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  7. I definitely think he should be tried as an adult and I hope the judge throws the book at him. Affluenza. What a joke. And what an idiot judge it was who bought it.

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  8. I remember that post, and yep, the richer you are the more you can get away with crap. Sickening indeed. Hopefully he finally gets more than a slap on the wrist and is tried as an adult too.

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    1. And by comparison, the poor get away with little.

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  9. This is sickening. I've been following this story and I hope he is tried as an adult and real justice happens. For both him and his mom.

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    1. I hope so, too. From what I've read, the father wasn't involved in the latest escapade, but he still bears some responsibility for the way this boy has been raised.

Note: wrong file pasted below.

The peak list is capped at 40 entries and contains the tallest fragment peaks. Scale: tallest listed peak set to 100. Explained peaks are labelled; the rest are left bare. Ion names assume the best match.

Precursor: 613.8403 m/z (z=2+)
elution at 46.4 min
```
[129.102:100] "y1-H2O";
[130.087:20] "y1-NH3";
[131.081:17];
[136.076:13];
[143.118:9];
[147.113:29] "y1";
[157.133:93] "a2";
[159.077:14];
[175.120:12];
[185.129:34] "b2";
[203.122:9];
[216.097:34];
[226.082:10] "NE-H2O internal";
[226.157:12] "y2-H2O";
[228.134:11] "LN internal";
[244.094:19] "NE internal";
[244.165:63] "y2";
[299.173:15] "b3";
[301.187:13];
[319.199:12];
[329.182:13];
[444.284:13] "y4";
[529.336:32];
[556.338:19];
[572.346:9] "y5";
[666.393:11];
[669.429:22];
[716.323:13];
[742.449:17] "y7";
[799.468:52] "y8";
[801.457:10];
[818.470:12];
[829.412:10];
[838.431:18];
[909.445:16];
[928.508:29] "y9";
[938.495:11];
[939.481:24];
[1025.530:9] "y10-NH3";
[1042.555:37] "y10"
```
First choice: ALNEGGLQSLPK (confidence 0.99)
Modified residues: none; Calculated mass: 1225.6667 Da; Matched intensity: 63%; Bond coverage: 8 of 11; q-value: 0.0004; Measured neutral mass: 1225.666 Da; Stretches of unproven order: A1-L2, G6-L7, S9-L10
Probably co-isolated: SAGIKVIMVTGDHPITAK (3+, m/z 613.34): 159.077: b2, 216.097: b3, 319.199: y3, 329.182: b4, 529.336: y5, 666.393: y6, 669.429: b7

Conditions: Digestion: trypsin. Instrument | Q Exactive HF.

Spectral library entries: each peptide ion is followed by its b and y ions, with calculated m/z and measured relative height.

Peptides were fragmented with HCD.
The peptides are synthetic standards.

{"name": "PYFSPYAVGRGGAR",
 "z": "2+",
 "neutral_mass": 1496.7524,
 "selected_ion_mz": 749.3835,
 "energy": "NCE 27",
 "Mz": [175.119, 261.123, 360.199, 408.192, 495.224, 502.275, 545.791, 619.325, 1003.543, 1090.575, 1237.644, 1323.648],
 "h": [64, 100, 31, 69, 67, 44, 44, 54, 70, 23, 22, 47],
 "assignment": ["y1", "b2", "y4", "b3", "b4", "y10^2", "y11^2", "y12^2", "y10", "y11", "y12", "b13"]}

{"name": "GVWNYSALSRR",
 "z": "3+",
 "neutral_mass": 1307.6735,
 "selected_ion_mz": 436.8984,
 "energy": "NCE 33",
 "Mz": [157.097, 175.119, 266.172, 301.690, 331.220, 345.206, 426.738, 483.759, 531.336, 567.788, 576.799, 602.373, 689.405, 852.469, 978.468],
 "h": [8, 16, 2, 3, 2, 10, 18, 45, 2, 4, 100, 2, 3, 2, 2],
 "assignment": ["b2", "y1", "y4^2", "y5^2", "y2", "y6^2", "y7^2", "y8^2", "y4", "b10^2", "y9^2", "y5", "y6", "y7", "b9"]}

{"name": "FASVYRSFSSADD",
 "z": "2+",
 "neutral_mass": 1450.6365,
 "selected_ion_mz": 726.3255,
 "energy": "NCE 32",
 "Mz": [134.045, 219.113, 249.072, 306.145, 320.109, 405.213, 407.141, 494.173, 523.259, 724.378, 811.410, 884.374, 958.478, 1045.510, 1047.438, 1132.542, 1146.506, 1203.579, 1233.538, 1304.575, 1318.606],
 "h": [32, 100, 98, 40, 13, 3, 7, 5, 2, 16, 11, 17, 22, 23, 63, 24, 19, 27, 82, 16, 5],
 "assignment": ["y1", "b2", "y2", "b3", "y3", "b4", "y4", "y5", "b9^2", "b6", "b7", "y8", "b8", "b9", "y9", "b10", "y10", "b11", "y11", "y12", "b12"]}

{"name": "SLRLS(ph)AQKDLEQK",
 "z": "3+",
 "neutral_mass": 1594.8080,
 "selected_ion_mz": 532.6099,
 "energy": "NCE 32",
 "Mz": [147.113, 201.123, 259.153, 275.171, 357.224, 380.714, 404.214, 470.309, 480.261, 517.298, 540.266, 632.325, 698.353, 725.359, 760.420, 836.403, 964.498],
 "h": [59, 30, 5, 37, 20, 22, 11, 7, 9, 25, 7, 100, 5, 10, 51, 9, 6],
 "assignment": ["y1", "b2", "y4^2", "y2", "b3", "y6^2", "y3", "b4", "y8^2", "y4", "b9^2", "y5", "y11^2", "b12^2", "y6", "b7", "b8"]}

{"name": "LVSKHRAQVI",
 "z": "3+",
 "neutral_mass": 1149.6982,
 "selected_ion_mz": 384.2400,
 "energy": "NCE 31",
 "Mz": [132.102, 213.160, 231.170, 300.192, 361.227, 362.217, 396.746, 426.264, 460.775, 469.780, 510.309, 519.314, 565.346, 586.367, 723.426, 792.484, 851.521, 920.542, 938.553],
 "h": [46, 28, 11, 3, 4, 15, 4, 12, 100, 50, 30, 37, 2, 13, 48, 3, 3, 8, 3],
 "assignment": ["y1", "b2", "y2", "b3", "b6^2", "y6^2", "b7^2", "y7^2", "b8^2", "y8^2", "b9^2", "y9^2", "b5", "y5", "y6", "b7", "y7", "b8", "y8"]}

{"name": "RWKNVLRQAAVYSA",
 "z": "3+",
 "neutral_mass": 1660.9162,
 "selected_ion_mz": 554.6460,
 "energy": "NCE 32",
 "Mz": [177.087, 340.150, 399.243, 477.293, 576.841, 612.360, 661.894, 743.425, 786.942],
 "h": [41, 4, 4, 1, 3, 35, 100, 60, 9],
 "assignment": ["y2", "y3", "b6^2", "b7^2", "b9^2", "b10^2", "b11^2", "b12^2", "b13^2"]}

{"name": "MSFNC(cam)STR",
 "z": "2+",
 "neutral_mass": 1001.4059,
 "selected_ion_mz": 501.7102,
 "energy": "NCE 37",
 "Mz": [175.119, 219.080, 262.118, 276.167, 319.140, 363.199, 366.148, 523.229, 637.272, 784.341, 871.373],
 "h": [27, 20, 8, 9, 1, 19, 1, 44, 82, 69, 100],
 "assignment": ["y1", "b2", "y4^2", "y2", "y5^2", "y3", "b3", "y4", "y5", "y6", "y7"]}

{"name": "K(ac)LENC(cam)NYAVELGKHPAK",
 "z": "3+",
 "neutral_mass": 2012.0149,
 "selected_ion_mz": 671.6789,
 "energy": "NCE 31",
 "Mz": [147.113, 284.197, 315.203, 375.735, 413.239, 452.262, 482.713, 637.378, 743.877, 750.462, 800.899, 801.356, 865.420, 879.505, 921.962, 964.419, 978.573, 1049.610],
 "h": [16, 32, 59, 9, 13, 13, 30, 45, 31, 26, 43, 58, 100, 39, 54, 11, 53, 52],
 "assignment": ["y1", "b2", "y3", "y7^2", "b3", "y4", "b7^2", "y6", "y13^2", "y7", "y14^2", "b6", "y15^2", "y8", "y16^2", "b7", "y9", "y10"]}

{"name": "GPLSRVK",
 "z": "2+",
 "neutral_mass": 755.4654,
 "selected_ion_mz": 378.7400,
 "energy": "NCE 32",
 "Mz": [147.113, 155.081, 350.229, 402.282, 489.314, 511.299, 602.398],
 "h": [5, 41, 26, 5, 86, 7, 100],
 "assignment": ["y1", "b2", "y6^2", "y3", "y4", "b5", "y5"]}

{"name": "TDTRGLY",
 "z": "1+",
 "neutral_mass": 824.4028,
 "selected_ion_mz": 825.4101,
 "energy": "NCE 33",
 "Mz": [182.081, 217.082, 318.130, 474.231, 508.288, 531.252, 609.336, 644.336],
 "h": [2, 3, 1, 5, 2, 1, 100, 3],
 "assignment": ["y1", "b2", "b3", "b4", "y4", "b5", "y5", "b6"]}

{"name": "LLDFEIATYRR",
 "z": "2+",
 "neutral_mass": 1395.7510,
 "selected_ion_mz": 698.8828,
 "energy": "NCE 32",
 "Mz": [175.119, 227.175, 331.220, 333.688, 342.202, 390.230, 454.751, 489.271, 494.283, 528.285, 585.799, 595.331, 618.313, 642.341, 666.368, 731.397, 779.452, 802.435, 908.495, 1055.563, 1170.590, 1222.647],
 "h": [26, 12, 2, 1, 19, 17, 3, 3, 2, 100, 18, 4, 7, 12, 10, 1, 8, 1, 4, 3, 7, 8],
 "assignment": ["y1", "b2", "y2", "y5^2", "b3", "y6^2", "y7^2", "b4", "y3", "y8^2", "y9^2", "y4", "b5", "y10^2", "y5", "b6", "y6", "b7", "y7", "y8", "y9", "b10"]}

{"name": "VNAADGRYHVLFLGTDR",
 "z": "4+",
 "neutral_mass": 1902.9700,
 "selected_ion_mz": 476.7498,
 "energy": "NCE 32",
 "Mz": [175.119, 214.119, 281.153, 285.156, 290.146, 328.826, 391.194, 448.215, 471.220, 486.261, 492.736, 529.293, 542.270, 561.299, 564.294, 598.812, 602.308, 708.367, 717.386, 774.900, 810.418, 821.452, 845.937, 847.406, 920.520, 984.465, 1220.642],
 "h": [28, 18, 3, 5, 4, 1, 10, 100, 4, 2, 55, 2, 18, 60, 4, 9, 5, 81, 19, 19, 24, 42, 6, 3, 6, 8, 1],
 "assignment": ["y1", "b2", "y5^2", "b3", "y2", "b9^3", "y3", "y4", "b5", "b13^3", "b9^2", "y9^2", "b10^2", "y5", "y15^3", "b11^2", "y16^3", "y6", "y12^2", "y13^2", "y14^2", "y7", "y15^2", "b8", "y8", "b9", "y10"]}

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  10. Ha, "poorlio," I like that! If he's still in Mexico, I just wish the Mexican cartel would get a hold of him. That seems like proper justice.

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    1. Well, I don't know that I'd want him to come to physical harm at the hands of a cartel, but I do want him to come back home to face the music.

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  11. Both parents and son should go to prison, but as long as they have a bottomless pit of money, I'm sure they won't.

    I just don't understand how such stupid and amoral people came to have so much money in the first place.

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    1. I'm still hoping their bottomless pit of money doesn't save them this time. If that kid doesn't pay some consequences for the things he's done, no telling what he might do in the future.

      There's a thought. I don't understand, either.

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  12. Just because you aren't aware of consequences doesn't mean there aren't any. When a toddler touches a hot stove he gets burned, even if he didn't know what would happen. His poor paralyzed friend learned about consequences pretty quick. At some point, this kid will too. And it won't be pretty.